Monday, March 18, 2019

Modern Fans By Modern Forms

Clients with a modern design aesthetic often want to remove an existing fan from a room because it is unattractive...they are willing to sacrifice a way to cool the air to be rid of something ugly. But they are usually surprised when I tell them they can have a ceiling fan that will cool them and look good at the same time.

Fan manufacturers have finally caught on that people do not want a paddle fan that looks like it came from the Wild West, and have begun making fans that are interesting, sculptural, and contemporary.

Modern Forms makes down-rod and ceiling hugging fans that are sleek and urbane. My favorite is the Vortex fan that looks as though it is a faceted gem...or made from stealth technology. The "cuts" on the body and blades are unexpected and fascinating.

I also like the Morpheus for its uncommon double blade shape.

The Aviator in a natural wood is both modern and organic.

And the Axis comes in a ceiling hugging version which, in white on a white ceiling plane, will slip out of view.

I have literally thousands of products at my fingertips--if you are craving a modern space but don't how to go about it, give me a call!
Happy designing!

Monday, March 4, 2019

Famous Homes: Villa Necchi Campiglio

If you saw director Luca Guadagnino's 2009 film "Io Sono Amore" ("I Am Love") starring Tilda Swinton (Guadagnino also directed the phenomenal "Call Me By Your Name" in 2017), you have seen our next home in our continuing Famous Homes series (previously here).

The Villa Necchi Campiglio in Milan was designed by Piero Portaluppi and built between 1932 and 1935 for sisters Gigina and Nedda Necchi (heiresses to a sewing machine empire), and Gigina’s husband, Angelo Campiglio. The design of the house represented the world's expanding interest in Modernism. Keep in mind that the Modernist Bauhaus school closed in 1933 because of Nazi opposition, but on the other side of the coin, the Villa Necchi Campiglio was designed and built during the height of Italy's rising Fascism which of course greatly influenced architecture. The dedication to clean lines and severity led to unadorned monuments, like the Palazzo della Civiltà Italiana on the outskirts of Rome, and the Santa Maria Novella train station in Florence. In fact, in 1943, the Villa became a headquarters for the Fascist Republican Party, while the family repaired to the countryside.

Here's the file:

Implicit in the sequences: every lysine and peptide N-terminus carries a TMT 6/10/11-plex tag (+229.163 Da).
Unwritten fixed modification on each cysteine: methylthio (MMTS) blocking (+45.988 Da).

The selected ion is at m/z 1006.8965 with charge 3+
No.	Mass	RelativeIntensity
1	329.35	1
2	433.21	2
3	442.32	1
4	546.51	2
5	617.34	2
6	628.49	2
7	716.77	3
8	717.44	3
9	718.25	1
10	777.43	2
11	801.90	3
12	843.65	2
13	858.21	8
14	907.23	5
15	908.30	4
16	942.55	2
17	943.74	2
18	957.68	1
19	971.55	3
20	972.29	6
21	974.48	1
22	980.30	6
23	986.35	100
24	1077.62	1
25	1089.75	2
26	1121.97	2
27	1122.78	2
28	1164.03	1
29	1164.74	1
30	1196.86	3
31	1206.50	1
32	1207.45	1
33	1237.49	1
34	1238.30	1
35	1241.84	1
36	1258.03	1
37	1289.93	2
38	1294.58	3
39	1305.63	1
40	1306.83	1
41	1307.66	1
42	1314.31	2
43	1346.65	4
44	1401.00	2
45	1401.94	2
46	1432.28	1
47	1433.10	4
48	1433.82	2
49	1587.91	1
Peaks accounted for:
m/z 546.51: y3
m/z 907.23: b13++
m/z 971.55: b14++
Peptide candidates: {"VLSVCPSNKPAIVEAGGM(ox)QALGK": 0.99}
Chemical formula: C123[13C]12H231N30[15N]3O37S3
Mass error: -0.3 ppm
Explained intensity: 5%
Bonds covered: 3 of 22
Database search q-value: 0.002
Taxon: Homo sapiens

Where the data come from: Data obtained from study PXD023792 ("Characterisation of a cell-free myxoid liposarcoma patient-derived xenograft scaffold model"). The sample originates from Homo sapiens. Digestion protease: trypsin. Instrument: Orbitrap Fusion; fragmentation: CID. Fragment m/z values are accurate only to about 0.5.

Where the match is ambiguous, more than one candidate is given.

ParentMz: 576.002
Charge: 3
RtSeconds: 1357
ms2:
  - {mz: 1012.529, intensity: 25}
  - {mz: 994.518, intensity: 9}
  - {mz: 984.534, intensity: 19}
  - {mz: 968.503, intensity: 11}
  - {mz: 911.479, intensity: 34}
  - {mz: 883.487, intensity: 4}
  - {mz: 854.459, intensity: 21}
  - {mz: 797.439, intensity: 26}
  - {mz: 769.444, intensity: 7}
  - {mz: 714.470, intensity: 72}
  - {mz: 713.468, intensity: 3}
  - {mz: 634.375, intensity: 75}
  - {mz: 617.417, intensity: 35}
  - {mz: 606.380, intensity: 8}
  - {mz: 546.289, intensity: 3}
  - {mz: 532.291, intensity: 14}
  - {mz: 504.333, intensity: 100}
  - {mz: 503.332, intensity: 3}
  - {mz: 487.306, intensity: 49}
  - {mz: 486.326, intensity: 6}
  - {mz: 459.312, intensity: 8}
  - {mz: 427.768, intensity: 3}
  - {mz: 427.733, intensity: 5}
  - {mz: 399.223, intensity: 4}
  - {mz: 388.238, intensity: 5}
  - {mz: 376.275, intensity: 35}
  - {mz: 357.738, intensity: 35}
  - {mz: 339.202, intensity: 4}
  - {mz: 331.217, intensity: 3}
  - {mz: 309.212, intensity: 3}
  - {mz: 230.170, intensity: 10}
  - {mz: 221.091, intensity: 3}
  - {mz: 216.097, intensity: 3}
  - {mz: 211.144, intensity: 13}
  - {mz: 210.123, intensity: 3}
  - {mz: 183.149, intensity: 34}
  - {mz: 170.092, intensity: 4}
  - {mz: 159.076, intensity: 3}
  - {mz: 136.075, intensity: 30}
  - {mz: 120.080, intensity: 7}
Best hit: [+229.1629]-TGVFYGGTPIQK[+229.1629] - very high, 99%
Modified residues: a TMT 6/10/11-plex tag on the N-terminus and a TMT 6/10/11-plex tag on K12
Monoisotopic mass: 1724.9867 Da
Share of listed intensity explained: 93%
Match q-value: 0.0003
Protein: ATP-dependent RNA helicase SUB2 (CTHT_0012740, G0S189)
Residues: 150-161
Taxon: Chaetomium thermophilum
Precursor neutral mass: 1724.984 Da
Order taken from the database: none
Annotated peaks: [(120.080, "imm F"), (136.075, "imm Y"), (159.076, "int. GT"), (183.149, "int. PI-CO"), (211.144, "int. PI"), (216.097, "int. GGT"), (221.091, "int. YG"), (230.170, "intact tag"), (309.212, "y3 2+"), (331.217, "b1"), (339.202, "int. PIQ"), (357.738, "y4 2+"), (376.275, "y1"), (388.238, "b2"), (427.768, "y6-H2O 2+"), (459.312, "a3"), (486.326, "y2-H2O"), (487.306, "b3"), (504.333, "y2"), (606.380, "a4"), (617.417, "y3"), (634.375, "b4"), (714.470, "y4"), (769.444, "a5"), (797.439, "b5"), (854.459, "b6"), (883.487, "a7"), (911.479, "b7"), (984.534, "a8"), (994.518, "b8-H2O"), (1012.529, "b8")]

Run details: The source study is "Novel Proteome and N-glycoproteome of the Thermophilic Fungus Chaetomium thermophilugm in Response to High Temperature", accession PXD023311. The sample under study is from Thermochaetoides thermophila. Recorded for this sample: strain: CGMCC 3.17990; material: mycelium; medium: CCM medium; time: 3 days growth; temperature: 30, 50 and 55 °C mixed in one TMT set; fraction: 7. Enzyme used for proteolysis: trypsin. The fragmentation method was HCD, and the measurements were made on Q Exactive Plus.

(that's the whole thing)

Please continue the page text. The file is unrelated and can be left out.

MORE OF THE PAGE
After the war, the family decided to refurbish the house and employed Tomaso Buzzi to bring in furniture and furnishings that reflected a resurgent interest in antiques from the 18th and 19th centuries. Unfortunately, this developed a schism in the spirit of the house. One of my design mottoes, seen to the right, is "Contrast brings interest," but contrast used judiciously and not haphazard. The Villa Necchi Campiglio does not feel like fertile ground for the kind of overwrought lighting fixtures and large, ornate fireplace surrounds that still burden the house. But one can still see the bones of the house in the marvelous steel doors, the geometric panels on the staircase, and the restrained use of inlaid rosewood. And a few pieces of original furniture by modernist designer Guglielmo Ulrich are peppered about.

Villa Necchi Campiglio has been open to the public as a museum since 2008. Gigina, who lived longer than her sister and husband and never had any children, died in 2001 at age 99 and bequeathed the house to Italy’s national trust for restoring and preserving historical buildings. The house is open for tours...if you are going to be in Milan, click here for information about the house and how to visit it!

And as I mentioned above, the film "I Am Love" was set at the Villa.

Happy designing!